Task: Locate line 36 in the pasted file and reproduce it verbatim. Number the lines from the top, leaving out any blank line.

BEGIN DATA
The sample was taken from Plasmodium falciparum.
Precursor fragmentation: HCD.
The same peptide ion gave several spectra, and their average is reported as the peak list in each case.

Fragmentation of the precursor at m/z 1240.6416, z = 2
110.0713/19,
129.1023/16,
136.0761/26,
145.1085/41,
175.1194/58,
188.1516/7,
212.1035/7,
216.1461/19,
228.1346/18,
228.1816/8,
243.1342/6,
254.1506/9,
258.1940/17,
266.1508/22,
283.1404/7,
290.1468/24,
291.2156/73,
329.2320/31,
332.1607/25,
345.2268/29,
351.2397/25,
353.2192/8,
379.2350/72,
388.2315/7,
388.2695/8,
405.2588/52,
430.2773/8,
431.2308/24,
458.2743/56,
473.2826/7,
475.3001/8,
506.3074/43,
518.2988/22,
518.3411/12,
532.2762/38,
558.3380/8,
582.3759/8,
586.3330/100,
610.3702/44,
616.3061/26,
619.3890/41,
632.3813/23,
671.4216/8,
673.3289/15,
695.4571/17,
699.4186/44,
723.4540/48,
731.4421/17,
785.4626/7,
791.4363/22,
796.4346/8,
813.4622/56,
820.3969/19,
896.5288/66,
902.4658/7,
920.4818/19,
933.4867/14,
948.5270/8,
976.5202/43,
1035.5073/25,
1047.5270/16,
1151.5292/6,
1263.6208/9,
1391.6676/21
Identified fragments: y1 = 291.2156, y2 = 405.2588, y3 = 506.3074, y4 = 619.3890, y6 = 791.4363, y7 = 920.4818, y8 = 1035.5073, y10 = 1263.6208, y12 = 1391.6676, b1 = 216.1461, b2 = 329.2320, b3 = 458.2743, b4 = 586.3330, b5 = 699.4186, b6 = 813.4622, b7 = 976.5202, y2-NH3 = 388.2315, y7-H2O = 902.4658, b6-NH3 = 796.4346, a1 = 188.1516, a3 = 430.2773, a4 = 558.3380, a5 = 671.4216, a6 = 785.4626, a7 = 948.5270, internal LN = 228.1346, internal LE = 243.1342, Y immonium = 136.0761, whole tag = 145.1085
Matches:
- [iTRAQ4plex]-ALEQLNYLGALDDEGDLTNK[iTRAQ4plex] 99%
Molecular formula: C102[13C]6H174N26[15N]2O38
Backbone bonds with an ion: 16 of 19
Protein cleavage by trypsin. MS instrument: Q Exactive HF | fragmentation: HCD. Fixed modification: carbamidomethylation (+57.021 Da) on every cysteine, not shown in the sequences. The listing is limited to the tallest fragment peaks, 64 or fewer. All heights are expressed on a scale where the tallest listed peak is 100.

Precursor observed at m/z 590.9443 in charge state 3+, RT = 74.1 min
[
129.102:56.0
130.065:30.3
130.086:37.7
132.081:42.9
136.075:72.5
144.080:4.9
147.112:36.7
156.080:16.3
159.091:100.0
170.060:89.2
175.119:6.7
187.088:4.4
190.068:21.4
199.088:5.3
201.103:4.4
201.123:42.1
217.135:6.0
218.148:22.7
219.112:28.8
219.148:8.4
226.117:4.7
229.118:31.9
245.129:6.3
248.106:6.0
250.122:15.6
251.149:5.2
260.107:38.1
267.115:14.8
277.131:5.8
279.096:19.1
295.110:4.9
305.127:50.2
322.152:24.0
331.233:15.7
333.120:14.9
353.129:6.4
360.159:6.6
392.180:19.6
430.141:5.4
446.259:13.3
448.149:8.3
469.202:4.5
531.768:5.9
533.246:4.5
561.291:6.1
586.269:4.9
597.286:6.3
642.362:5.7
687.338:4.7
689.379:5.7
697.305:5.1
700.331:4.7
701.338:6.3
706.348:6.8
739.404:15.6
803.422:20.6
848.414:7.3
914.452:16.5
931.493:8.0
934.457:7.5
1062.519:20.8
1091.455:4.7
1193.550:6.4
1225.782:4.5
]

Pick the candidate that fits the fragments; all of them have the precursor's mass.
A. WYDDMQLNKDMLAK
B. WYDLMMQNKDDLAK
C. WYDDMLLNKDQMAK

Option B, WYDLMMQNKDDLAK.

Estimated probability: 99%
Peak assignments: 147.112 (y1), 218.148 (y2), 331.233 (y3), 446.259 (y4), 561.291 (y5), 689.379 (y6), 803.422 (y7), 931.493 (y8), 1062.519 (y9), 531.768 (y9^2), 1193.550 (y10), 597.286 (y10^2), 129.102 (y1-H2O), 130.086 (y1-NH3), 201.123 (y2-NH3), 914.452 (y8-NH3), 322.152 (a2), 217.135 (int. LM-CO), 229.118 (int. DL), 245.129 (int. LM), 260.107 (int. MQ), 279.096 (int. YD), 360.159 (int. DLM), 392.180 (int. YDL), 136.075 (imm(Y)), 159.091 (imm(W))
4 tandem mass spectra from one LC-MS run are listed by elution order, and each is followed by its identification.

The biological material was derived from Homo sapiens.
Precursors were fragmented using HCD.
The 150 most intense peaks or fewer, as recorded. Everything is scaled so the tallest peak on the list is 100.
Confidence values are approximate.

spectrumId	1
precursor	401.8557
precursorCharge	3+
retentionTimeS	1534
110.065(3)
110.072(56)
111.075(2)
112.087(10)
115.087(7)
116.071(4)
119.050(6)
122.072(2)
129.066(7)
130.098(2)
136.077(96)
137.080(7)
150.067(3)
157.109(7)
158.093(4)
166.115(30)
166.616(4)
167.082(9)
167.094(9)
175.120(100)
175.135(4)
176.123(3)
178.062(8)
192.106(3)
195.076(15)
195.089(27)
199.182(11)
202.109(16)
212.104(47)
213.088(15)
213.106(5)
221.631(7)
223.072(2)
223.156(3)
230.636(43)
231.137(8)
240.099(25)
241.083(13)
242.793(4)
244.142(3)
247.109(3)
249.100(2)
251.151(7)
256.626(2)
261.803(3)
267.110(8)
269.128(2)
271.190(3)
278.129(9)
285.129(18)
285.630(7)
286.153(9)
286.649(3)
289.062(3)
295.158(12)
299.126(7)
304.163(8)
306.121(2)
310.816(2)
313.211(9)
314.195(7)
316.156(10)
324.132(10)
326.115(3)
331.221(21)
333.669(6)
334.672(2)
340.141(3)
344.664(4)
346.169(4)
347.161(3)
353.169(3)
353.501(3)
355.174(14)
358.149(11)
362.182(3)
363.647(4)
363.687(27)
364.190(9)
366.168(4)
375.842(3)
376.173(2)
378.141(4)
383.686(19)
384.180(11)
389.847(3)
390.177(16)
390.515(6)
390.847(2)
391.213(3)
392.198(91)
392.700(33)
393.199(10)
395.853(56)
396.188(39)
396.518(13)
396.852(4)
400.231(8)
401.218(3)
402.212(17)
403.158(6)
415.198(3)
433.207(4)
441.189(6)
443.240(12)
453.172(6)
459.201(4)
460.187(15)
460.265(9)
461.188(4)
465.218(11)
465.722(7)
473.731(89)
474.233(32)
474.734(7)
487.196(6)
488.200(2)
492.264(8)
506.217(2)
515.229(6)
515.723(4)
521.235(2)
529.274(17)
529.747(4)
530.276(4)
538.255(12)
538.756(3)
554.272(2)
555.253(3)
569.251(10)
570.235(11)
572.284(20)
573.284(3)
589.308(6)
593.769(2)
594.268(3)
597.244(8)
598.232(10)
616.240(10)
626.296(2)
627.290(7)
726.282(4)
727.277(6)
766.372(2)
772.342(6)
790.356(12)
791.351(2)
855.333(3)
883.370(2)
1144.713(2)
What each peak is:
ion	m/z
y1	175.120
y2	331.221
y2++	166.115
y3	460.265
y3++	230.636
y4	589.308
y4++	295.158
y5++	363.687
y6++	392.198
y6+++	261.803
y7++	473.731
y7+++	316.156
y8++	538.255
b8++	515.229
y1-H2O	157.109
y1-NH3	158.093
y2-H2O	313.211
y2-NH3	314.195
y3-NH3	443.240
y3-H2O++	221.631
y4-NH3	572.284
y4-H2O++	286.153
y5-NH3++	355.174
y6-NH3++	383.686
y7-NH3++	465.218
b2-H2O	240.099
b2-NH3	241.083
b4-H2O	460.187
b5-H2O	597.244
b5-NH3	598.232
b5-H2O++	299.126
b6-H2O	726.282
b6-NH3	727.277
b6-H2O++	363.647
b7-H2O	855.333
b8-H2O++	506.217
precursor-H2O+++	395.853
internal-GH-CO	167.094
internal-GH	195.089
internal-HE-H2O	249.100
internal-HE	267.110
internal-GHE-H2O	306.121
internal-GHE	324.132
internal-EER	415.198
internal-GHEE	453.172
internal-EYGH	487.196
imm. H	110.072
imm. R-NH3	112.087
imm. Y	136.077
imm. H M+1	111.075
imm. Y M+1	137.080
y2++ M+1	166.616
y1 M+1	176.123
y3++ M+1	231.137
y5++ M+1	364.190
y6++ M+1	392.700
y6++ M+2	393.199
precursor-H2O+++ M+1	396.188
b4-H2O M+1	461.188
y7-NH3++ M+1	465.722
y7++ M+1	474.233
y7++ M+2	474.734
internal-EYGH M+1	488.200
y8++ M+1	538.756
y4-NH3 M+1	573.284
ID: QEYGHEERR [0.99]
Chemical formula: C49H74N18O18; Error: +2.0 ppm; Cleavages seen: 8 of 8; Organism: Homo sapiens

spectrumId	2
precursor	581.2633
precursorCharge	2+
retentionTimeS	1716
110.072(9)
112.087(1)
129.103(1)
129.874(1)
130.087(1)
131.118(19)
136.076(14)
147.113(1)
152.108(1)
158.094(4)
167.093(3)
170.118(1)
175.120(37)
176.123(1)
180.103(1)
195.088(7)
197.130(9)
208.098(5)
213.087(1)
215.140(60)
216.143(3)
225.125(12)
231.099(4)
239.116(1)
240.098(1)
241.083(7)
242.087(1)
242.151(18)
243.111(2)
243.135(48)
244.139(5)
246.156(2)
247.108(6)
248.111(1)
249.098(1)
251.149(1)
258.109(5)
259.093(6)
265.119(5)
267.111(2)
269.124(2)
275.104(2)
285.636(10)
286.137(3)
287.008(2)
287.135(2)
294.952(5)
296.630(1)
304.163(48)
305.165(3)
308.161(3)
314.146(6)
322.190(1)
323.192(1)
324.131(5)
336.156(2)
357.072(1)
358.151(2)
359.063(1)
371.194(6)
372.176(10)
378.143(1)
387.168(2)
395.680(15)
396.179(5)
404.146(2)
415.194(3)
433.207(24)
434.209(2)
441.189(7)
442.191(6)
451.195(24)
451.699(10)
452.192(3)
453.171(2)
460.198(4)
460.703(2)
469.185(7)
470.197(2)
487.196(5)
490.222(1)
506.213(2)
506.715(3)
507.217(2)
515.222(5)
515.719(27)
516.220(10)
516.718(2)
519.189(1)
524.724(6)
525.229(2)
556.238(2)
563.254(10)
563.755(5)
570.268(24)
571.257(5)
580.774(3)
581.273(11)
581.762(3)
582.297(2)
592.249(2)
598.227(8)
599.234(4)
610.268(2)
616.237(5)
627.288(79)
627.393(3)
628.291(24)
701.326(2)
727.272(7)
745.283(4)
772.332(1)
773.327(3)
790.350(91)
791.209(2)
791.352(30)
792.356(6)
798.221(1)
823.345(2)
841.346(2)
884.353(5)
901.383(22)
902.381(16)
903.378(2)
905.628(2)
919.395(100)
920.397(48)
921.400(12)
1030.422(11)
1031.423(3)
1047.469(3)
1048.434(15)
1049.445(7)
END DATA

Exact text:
506.3074/43,